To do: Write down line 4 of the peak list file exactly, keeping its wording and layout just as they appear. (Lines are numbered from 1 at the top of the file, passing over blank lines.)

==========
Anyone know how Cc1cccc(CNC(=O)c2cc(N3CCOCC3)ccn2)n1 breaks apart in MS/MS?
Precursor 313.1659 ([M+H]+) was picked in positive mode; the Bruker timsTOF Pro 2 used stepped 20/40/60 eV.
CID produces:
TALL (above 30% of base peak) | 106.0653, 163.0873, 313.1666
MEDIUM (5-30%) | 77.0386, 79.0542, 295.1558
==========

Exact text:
TALL (above 30% of base peak) | 106.0653, 163.0873, 313.1666